neatly packaged food has reduced it to just another commodity, an
abstraction(2013:9).This abstraction of the many complex processes that gets food on the
table pushes us further and further into a vacuum with no place for physical engagement or

39
the proper appreciation of the value of the things that keep us functioning. Indeed, as
Pollan wryly observes, we end up trying to nourish ourselves on images (2013:10) . And
images dominate the shelves of the modern grocery store or conbini creating a simplistic
facade where nothing is really connected (Iwasaki 2013:28). Indeed, a quick trip to the
grocery store will allay fears of any immediate crisis (Montgomery 2012:2; Roberts
2009:298) for those living in developed nations, simply because so much of the food is
processed .
Without a television at home, Sakamoto is astounded by the speed of the
television commercials he sees whenever he happens to be in town. He learnt an important
message though: that people are buying images and stories (Michaels 2011:3).
Understanding that making good agricultural produce is only part of the story, with the
ability to sell making up the rest is a realization that is essential to market ones product.
People must be convinced of certain narratives and images in order to buy something.
Once a narrative is accepted, there are no questions asked, even questions regarding
authenticity or intrinsic value. It is not enough, Sakamoto observes, to produce the
authentic. One must market it as such. People can be convinced that anything is good for
them. That is how things like fizzy drinks, fast food and pesticides are soldthe
consumers are taught that these products will somehow heighten the quality of their lives.
The creators of the authentic thus have their work cut out; they must educate their
customers and customers-to-be to be consumers about the value and meaning of the
authentic: without any such effort, the good intentions and hard efforts of the farmers will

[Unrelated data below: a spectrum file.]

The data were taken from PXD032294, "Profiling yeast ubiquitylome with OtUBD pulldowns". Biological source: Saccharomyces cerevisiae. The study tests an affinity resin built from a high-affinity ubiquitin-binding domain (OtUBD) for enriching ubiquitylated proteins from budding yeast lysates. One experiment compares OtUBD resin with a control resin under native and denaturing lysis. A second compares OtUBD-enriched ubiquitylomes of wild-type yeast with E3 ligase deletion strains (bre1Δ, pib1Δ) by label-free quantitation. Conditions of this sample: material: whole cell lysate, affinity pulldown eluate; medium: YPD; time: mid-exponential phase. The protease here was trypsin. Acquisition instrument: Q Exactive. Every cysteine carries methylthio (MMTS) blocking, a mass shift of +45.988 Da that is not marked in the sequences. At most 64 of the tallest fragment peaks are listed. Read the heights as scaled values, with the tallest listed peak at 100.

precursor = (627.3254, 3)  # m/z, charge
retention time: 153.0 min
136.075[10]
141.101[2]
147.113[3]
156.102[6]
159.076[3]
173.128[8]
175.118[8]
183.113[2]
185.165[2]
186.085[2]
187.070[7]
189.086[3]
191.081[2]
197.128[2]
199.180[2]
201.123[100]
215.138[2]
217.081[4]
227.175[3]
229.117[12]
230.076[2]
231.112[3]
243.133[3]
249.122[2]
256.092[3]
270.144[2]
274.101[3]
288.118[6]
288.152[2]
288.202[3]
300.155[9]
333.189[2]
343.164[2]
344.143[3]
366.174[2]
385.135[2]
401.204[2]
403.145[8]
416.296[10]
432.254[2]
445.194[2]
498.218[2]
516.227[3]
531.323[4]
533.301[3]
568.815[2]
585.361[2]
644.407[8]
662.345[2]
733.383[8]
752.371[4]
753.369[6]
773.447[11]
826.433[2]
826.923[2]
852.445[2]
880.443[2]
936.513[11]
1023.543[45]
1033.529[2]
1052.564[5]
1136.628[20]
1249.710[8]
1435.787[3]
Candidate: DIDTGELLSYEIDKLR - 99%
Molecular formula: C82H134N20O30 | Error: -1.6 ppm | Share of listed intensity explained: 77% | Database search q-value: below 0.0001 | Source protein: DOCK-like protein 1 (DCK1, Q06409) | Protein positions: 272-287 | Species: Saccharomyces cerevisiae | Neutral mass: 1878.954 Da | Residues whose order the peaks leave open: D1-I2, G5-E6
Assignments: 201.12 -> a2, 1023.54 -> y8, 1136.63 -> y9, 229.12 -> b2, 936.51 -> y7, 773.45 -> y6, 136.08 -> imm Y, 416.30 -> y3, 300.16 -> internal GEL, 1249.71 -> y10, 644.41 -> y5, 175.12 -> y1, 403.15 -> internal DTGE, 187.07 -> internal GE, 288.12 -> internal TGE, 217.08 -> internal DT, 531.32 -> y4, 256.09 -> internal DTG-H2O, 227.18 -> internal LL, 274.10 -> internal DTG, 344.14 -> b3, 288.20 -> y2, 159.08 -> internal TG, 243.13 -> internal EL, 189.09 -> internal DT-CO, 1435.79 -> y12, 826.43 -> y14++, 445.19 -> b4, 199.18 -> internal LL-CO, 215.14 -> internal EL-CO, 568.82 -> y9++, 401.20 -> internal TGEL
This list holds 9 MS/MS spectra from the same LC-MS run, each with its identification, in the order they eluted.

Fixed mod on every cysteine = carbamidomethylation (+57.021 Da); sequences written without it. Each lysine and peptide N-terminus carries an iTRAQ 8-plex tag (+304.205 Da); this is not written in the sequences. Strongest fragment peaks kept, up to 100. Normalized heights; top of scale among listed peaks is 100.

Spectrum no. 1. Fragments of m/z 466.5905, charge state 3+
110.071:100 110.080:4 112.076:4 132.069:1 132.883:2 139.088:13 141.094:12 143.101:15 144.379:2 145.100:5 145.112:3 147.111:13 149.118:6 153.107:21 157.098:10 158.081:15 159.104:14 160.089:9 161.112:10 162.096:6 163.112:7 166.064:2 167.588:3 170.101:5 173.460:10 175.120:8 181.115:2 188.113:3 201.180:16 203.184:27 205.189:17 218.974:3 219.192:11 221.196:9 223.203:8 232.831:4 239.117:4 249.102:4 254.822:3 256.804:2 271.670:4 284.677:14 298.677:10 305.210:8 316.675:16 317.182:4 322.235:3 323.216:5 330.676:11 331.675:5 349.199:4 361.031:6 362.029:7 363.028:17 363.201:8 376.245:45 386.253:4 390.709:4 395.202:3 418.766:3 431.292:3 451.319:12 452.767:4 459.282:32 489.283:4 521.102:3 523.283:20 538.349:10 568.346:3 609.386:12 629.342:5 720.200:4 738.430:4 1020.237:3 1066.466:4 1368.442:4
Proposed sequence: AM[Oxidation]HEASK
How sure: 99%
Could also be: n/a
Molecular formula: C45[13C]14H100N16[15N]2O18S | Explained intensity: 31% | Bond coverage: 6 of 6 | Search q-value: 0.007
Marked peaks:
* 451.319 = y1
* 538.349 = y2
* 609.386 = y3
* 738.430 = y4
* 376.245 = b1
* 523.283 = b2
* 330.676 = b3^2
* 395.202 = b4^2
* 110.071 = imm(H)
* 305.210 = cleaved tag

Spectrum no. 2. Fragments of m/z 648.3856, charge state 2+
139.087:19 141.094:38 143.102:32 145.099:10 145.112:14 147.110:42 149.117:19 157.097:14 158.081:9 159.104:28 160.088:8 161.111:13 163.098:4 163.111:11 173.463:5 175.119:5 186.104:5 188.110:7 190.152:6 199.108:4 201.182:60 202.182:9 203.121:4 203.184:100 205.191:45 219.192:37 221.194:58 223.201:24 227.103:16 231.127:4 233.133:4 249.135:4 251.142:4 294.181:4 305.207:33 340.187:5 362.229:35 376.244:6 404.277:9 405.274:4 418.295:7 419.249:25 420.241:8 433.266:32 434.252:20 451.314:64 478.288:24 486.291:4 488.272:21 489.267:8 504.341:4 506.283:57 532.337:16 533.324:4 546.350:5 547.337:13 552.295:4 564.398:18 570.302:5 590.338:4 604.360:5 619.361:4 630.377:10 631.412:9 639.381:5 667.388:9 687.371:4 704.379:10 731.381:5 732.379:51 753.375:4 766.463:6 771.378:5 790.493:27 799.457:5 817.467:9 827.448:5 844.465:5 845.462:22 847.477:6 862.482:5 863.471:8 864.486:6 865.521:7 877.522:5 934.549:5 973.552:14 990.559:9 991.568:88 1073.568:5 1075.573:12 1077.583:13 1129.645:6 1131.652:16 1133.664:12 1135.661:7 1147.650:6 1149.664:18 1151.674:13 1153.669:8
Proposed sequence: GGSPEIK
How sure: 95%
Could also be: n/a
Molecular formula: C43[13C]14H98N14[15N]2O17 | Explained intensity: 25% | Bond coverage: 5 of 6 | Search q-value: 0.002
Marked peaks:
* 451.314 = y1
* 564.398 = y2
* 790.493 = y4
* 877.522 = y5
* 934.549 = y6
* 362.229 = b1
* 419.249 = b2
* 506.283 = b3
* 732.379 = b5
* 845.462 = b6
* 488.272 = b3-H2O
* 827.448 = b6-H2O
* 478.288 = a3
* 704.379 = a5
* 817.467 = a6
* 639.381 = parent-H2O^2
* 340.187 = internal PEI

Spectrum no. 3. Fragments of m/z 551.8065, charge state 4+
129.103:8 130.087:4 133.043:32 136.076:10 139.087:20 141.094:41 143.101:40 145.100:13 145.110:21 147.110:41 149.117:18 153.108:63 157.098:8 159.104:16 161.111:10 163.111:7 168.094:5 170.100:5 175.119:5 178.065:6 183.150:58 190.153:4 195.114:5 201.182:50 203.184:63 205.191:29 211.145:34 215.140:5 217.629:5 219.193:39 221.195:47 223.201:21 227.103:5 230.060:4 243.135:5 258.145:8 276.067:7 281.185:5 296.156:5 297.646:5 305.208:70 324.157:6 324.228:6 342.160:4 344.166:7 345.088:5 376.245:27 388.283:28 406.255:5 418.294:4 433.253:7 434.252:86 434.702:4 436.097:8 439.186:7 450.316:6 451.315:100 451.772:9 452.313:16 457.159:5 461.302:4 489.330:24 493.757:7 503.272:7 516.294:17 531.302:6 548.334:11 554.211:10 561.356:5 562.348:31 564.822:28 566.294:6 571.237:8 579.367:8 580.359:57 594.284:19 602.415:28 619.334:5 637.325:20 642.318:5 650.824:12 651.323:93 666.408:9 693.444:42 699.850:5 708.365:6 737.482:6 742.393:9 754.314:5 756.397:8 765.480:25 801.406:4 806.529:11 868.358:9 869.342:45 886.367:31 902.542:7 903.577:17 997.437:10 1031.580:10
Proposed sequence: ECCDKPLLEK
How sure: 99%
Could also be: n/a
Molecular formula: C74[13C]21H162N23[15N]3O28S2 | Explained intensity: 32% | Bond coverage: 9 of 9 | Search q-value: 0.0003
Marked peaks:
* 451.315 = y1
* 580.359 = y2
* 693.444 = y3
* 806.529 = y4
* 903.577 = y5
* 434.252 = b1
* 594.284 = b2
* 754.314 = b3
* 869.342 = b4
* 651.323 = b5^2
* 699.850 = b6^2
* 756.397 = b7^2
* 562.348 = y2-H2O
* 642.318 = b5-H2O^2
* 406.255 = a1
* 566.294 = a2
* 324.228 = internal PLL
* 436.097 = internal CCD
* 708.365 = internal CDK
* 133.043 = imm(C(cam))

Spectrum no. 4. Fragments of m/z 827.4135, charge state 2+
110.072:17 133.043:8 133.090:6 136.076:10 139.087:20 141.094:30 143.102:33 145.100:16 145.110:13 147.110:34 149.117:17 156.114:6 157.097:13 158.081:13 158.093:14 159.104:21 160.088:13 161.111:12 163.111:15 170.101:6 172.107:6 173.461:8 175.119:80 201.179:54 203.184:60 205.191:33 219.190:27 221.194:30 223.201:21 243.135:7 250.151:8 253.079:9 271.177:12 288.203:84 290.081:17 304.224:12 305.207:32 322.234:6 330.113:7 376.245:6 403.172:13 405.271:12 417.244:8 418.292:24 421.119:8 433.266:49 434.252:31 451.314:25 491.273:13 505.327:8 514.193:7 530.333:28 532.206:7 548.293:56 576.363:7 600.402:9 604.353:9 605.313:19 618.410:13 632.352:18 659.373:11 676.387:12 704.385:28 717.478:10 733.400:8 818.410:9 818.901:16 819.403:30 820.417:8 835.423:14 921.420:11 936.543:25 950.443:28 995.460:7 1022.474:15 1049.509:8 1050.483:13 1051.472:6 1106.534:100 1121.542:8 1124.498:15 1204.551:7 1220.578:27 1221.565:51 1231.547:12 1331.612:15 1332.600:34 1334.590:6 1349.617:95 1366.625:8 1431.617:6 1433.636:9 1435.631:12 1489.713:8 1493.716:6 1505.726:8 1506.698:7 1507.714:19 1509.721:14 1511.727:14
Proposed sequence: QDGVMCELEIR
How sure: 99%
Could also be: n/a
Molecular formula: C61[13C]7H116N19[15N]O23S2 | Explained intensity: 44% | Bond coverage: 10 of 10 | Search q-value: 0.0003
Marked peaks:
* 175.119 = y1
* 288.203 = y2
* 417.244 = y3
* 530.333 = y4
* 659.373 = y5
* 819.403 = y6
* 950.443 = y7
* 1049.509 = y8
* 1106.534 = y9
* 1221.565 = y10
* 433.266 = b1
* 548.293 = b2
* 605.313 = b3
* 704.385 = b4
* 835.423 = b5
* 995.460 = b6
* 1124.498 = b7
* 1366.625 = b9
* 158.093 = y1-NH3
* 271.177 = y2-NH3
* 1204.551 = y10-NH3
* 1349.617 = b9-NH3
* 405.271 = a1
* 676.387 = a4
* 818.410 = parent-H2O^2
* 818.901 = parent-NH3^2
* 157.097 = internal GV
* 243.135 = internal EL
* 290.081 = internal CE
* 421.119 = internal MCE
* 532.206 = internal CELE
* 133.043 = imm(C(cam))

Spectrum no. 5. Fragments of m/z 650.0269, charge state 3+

be wasted. One of the ways in which farmers made their food chain more transparent was
through the sharing of information through newsletters (tsuushin) they pack with their
produce or information that is posted on their websites (see appendix). These sources of
information help convey the various undertakings by the producer to the consumer,

40
involving both in a highly personal relationship that breaks the barriers found in the
industrial system.

Food and Safety
Safety is one of the key derivatives of visibility, and perhaps the biggest reason
for the consumer to buy organic is the safety that it implies and promises. Two of the most
prominent people in the organic movement of Japan wrote books dealing with the problem
of pesticides. Giryo Yanase was a medical practitioner in Nara Prefecture and one of the
first people to notice and record the ill-effects of pesticides in a book that came out in 1961
(Takekuma-Katsumata 2011:112) He was followed by Sawako Ariyoshi, a prominent
writer who penned the seminal Fukugouosen(Multiple Pollution), a book that has been
hailed as the Silent Spring of Japan. Their efforts raised awareness about the need for
safer foods, and organics rose to fill the need. Indeed, the defining characteristics of
Organics are often cited as safe and ability to have peace of mind (anzen anshin). One
of Ueharas aims is to grow fruits that are safe to eat, even the skin (Kawa made tabereru
mono wo tsukuritai). Citrus plants and other fruits require intensive pesticide use to cater
to a notoriously picky Japanese consumer base. Blemishes appear wherever insects pierce
the skin in order to get at the sweet nectar within; and blemishes on the skin lead to a fall in
the value of the fruit as a product.Fruits are also treated post-harvest to prevent damage
while shipping. The resulting mix of toxic chemicals and wax on the surface of the fruits
may be harmful to the consumers. Although this means that he is able to harvest and sell
less of the fruit, he is happy with the compromise because safety of the food (shoku no
anzen) is the most important quality for him. On Sakamotos farm, the pigsties are
spacious and the floors covered with a thick layer of sawdust. New-born piglets wriggle
through holes in the fences and run about, poking their inquisitive noses into the crates and
cardboard boxes to inspect the contents. Such scenes are unimaginable on an efficient

41
modern day pig-farm, with space being used sparingly, and pigs confined. The upside of
allowing the pigs space to move about makes itself apparent in the fact that Sakamoto uses
no drugs and antibiotics on his farm.
Instead of supporting farmers who make healthy and safe food, we often separate
the two, and leave our personal health in the doctors hands. However, citing the principle